A covenant expresses the terms of a relationship. Covenants do not initiate relationships, rather they formalise and confirm relationships which have already been initiated. This can be seen in the Biblical language of “to cut a covenant”,[5] whereby a relationship is solemnised in life and death terms (sealed in blood), by means of a self-maledictory oath.

Covenant elements:

There is a common structure to ancient Near Eastern covenants which is reflected in the Bible as follows:[6]

A. Revelation of the name of God

B. Revelation of God's mighty acts in history

C. Revelation of God's law

1. Love (exclusive covenant loyalty)

2. Specific requirements

D. Revelation of God's continuing presence to bless and curse

E. Revelation of God's institutional provisions: Scripture, church, sacraments, discipline, etc.

Where we see these covenant elements in scripture it is right to speak of covenant, even if the word ‘covenant’ is not present. The covenant elements are not separate, but rather perspectives on the whole. We do not need to divide Scripture up into separate portions to correspond to the different covenant elements, rather we see all of them throughout - “So the whole Bible is a revelation of God’s name; it is all history; it is all law; it is all sanctions; it is all administration. Each element of the covenant is a way of looking at the whole Bible. Each element includes all the others.”[7]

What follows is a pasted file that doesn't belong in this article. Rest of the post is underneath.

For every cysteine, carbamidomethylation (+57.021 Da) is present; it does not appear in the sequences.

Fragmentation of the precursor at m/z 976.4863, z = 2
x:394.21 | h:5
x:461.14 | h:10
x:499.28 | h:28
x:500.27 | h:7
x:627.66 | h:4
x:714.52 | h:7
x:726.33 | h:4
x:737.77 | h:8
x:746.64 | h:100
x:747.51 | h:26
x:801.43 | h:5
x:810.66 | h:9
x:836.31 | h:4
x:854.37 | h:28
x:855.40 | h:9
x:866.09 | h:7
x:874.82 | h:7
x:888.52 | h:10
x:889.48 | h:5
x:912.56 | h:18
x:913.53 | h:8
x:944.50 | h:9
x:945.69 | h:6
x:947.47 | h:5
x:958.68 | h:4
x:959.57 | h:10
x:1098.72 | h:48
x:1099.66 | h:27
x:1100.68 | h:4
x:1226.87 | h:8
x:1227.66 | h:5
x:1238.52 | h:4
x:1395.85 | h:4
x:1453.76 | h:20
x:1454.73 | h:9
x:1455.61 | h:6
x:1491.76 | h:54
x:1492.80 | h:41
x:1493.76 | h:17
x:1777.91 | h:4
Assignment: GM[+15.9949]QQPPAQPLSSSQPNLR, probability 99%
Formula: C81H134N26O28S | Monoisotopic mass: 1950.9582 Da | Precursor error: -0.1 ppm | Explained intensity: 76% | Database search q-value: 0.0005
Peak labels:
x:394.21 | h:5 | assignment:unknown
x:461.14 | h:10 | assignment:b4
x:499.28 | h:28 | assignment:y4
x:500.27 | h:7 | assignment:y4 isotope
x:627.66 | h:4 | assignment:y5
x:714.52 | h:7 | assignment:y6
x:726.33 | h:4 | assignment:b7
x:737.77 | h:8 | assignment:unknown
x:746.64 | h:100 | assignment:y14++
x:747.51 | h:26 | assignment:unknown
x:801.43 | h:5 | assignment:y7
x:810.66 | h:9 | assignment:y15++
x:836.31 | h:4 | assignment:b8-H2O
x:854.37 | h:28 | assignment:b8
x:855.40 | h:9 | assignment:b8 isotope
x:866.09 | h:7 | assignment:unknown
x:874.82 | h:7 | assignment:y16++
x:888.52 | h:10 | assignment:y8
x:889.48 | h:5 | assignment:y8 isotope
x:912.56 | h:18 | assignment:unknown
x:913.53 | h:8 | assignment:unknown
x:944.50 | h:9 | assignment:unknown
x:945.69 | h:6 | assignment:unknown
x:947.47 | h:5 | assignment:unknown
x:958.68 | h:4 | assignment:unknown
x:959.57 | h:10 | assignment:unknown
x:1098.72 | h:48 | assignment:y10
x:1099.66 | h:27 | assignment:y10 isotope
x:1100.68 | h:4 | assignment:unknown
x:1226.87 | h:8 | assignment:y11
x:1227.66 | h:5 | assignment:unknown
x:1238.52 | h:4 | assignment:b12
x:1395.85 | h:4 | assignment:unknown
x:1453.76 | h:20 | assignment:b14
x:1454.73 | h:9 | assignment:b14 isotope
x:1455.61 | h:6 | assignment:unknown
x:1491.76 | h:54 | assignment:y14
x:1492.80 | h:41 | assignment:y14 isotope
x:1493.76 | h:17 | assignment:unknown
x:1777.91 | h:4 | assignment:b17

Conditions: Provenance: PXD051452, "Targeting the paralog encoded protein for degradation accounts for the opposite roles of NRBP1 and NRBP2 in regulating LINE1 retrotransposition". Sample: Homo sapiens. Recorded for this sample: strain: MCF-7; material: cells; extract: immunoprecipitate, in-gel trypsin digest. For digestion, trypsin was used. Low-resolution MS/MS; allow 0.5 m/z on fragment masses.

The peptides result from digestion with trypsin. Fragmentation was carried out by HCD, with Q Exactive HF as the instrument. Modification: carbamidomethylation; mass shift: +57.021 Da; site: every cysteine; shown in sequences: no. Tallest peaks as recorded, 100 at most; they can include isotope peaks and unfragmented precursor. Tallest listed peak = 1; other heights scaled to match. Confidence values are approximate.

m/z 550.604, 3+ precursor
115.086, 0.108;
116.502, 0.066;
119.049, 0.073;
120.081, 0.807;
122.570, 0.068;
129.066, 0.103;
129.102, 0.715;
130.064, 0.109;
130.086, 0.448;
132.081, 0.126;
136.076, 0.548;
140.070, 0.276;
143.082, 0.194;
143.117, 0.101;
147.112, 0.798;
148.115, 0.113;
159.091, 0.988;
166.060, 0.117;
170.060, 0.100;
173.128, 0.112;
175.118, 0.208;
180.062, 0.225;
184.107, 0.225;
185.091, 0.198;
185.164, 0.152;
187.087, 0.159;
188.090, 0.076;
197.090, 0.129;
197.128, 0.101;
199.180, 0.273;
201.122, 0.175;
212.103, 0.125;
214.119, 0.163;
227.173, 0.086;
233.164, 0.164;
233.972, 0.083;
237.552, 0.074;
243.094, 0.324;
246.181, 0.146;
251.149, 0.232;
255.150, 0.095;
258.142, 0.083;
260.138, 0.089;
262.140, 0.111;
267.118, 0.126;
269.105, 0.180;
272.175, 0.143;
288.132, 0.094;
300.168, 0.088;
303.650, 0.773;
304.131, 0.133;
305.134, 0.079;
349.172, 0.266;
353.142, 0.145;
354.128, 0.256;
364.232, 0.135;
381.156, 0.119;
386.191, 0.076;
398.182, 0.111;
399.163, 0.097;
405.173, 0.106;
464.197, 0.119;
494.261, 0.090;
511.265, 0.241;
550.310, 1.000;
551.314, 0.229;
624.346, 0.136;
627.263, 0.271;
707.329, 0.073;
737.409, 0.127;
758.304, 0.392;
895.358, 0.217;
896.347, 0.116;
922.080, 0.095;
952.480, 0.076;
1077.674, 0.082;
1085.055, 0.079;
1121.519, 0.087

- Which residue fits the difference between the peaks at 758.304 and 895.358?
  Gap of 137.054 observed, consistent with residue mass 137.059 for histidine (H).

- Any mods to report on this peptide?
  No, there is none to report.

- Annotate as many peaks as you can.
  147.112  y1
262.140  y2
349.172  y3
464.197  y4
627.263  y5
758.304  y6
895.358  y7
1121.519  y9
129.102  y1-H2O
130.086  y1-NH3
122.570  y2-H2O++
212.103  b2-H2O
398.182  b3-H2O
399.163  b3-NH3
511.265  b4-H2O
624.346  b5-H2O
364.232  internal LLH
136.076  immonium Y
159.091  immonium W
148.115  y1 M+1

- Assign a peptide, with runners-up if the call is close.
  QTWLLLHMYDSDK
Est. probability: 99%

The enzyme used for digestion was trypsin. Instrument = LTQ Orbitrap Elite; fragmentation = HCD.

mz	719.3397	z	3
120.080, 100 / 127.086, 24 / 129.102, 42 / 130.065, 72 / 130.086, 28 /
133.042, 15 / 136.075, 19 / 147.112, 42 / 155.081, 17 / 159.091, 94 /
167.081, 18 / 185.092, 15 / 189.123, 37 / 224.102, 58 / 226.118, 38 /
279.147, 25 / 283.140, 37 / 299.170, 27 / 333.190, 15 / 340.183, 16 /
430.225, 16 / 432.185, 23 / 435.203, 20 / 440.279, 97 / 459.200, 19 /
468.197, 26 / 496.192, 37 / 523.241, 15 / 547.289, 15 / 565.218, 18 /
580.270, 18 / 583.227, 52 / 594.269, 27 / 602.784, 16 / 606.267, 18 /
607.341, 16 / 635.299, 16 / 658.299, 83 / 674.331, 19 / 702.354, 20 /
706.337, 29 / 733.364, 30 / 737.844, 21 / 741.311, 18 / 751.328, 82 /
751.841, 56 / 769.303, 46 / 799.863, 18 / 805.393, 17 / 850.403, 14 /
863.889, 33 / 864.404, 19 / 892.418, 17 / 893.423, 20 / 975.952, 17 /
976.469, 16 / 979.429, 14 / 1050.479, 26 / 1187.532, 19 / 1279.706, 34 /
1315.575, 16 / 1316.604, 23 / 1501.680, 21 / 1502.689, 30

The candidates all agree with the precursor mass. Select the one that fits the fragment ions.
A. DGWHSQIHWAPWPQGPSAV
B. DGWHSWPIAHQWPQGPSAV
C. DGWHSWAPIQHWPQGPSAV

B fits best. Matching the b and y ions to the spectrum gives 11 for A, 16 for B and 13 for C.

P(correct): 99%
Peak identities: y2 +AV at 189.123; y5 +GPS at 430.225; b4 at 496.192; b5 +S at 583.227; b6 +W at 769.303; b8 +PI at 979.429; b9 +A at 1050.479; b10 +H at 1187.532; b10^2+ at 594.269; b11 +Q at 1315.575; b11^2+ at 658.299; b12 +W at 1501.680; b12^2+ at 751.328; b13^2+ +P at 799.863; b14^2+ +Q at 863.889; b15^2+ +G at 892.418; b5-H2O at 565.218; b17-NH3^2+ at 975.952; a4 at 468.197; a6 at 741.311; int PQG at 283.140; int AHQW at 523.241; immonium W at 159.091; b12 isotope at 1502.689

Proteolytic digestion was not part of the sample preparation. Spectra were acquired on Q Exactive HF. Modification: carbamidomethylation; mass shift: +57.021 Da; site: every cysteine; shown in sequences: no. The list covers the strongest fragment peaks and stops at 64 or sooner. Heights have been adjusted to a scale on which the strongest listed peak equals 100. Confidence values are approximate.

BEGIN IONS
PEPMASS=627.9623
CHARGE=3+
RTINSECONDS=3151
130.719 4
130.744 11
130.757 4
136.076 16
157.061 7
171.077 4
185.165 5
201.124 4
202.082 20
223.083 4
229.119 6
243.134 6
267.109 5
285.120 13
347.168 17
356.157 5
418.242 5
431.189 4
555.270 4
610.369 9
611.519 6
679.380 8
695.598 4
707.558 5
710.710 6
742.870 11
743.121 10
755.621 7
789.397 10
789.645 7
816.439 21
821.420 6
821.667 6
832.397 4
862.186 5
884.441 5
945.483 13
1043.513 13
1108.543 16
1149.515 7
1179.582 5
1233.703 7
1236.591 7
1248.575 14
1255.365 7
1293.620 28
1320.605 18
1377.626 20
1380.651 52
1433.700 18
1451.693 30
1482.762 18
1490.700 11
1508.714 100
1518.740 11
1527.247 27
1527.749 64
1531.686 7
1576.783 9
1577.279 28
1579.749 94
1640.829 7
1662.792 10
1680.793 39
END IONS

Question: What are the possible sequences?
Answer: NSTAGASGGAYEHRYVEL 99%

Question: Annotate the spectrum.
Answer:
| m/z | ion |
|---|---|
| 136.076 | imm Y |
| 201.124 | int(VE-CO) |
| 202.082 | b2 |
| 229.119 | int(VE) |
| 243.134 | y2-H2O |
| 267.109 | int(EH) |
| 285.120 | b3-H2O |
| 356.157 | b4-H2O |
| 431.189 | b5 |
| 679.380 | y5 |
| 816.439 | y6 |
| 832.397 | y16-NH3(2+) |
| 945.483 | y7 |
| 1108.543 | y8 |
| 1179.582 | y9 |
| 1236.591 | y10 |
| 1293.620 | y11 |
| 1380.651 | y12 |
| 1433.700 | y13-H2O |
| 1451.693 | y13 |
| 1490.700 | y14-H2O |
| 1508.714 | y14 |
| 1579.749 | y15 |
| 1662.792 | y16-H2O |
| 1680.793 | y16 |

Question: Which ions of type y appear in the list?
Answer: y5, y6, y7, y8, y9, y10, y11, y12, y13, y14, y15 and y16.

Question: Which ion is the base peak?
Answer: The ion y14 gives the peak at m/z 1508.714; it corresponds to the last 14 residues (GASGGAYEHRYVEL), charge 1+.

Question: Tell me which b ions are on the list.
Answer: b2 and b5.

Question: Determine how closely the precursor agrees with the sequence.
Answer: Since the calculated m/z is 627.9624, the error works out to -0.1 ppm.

Covenant of Redemption

This is where covenant theology most explicitly makes contact with the character of God-in-Trinity. It is a formulation of the descriptions in Scripture (especially in John’s Gospel) of the eternal pact between Father and Son whereby the Son agrees to accomplish redemption through his suffering and death, and is promised glorification and a people for himself. In the progressive revelation of the Bible, this covenant becomes clear later on, through a combination of the eternal nature of God’s plans to save and the clear agreement between Father and Son (and Spirit) in the ministry of Jesus. Theologically, however, it is prior to the other covenants. The covenant of grace, made with the elect, rests upon the fact that the covenant is first made with Christ, in whom they are saved.

Covenant of Works (Covenant of Creation, Covenant of Life)

This refers primarily to the pre-fall state. God creates covenantally, and immediately enters into covenant relationship with creation, formalised through the covenant head Adam. He reveals himself as the creator, graciously acts in creation, gives a clear commandment with sanctions and administrates it in Eden. Its goal is life: a kingdom which expands to fill the whole earth. Adam breaks the covenant. The covenant with Noah confirms that the terms of this covenant are still in place.